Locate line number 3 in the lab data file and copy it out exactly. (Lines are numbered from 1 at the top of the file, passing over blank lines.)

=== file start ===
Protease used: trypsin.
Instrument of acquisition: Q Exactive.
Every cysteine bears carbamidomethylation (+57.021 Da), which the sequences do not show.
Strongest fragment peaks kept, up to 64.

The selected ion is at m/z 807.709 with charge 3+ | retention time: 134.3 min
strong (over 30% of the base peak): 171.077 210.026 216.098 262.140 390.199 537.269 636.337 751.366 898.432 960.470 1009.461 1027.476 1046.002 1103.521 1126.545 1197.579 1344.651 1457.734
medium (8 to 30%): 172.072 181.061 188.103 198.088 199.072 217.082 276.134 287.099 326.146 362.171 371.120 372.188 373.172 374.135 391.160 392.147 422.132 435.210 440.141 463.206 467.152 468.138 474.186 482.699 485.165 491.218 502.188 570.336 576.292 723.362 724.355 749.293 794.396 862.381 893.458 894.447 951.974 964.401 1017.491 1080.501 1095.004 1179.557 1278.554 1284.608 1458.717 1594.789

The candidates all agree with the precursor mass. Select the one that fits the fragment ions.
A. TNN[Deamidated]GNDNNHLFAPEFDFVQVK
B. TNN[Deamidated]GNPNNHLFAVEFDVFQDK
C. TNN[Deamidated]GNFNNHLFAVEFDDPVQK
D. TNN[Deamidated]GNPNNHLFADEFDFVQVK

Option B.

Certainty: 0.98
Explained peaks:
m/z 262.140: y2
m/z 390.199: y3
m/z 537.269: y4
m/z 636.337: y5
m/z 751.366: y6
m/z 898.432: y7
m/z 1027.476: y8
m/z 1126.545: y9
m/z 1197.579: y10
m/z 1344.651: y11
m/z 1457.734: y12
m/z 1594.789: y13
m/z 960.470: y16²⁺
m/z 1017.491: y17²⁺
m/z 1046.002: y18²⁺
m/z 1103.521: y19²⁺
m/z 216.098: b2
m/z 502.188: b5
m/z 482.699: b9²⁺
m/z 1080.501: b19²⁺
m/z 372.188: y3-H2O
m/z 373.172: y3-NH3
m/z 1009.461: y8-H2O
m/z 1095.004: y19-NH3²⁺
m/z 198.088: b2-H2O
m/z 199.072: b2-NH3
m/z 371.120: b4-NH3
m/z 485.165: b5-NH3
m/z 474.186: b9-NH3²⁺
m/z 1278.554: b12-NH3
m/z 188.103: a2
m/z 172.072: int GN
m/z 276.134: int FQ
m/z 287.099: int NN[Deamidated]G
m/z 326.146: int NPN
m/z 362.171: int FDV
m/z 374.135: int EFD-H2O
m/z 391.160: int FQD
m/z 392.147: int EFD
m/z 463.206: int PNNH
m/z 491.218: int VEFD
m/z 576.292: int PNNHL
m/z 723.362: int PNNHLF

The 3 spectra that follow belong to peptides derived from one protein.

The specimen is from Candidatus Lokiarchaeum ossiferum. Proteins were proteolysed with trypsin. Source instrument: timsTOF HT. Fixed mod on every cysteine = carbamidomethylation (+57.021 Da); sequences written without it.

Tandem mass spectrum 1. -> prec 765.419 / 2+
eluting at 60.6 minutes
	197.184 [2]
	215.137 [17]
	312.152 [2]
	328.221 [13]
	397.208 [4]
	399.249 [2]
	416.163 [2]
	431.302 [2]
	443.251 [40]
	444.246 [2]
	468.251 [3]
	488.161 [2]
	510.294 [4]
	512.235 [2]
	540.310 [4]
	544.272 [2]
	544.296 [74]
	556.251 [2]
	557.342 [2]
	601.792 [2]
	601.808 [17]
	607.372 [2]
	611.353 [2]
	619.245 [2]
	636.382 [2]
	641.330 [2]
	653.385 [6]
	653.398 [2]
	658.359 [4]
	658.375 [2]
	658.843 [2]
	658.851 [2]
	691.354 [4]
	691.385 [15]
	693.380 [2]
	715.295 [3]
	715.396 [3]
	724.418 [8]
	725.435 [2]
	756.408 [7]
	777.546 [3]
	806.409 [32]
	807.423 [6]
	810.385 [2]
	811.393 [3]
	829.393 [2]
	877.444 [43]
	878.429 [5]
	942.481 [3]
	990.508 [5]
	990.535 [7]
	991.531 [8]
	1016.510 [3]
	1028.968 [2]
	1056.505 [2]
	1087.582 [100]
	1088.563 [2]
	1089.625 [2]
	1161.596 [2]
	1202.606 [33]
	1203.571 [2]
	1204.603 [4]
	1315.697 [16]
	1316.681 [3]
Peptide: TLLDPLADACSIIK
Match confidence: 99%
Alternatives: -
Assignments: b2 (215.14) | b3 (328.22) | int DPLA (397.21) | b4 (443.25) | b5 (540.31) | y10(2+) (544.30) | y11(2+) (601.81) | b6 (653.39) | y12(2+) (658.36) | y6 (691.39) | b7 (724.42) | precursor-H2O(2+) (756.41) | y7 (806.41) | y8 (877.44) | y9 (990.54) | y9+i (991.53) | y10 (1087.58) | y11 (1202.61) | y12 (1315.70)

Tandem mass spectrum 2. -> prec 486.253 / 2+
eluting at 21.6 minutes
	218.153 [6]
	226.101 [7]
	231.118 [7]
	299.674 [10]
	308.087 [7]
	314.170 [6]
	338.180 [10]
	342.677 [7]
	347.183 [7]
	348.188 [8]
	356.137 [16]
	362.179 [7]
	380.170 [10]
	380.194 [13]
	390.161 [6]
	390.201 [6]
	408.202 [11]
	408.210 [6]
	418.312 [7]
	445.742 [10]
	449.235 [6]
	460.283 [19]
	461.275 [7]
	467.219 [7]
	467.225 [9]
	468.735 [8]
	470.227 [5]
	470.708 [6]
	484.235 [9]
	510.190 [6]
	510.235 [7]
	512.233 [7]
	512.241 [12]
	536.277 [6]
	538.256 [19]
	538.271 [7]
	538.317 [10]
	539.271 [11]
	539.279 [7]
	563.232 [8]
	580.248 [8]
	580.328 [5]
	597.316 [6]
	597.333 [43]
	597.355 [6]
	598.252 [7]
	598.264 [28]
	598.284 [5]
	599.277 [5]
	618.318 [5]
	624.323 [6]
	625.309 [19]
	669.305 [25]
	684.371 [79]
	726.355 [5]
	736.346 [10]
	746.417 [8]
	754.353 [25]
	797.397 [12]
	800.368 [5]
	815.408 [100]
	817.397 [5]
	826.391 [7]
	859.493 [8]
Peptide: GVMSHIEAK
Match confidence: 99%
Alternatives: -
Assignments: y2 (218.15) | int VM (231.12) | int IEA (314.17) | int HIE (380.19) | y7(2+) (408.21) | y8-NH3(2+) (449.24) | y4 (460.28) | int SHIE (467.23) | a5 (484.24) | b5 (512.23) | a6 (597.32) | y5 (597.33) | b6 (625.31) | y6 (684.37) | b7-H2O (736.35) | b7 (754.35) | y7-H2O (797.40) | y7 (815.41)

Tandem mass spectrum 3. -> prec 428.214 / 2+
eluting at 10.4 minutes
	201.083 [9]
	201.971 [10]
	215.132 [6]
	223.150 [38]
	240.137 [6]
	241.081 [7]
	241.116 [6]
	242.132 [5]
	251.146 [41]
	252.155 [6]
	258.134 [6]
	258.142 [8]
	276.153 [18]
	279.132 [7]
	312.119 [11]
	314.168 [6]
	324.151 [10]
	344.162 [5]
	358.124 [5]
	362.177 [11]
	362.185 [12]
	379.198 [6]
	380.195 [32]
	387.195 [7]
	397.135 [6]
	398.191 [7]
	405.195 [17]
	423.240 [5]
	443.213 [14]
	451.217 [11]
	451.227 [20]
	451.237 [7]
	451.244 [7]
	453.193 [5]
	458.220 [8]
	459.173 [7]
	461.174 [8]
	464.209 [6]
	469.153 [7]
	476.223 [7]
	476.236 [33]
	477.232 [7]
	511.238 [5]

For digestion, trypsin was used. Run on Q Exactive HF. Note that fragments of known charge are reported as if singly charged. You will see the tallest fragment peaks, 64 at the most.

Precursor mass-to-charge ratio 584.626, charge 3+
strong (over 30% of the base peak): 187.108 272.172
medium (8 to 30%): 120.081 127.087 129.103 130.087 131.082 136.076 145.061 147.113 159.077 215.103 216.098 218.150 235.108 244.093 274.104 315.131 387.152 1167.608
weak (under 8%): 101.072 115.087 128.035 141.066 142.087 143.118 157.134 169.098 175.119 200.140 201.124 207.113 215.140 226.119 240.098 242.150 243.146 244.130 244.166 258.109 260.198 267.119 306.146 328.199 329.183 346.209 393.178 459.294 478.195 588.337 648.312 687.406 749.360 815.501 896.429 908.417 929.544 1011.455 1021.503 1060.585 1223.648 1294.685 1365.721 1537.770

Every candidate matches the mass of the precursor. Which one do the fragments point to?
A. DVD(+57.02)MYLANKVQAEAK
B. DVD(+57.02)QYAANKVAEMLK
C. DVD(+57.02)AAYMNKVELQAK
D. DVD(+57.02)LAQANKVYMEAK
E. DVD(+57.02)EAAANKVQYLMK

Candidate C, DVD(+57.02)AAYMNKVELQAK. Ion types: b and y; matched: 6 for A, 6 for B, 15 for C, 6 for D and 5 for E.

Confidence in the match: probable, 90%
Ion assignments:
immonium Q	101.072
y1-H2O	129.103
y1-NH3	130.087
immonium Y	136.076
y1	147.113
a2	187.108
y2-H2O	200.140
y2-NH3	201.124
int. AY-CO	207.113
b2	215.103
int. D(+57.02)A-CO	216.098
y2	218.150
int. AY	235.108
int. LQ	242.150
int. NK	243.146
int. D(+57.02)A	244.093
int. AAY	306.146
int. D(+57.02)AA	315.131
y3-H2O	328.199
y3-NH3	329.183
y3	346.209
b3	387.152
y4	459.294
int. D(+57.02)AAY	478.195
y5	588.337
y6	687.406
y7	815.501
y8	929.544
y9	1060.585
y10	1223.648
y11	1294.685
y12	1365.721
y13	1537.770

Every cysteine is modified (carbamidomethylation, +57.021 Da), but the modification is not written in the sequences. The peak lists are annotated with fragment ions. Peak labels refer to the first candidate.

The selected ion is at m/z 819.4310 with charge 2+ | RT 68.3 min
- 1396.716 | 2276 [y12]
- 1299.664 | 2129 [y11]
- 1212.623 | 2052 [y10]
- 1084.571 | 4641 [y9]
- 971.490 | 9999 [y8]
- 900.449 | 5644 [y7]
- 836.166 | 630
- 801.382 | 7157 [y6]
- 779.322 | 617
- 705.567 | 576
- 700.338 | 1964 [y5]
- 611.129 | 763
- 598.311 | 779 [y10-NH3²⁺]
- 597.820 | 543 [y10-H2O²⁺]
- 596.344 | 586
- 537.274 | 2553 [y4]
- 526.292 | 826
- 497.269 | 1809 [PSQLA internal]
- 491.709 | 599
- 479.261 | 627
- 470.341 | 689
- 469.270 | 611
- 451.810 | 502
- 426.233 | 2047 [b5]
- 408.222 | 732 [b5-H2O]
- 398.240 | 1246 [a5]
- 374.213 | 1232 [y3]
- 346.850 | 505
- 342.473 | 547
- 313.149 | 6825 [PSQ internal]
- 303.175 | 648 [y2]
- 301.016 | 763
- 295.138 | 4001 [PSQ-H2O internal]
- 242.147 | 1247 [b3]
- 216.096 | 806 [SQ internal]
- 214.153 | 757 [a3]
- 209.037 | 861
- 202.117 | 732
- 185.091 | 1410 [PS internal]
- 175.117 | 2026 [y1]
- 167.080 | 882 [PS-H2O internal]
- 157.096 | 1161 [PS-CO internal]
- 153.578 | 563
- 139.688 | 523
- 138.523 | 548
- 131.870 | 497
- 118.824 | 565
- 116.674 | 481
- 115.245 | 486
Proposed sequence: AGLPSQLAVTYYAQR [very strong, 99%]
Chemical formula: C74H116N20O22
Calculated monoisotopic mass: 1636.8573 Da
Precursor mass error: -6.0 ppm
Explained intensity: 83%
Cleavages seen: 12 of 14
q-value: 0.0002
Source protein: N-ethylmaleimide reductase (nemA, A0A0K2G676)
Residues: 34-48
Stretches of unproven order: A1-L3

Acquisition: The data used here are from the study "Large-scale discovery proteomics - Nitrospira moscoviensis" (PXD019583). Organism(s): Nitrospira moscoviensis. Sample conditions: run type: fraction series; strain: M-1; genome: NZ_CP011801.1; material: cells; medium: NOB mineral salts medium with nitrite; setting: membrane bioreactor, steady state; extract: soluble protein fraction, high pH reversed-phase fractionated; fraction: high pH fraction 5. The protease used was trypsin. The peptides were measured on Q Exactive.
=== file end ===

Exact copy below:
Every cysteine bears carbamidomethylation (+57.021 Da), which the sequences do not show.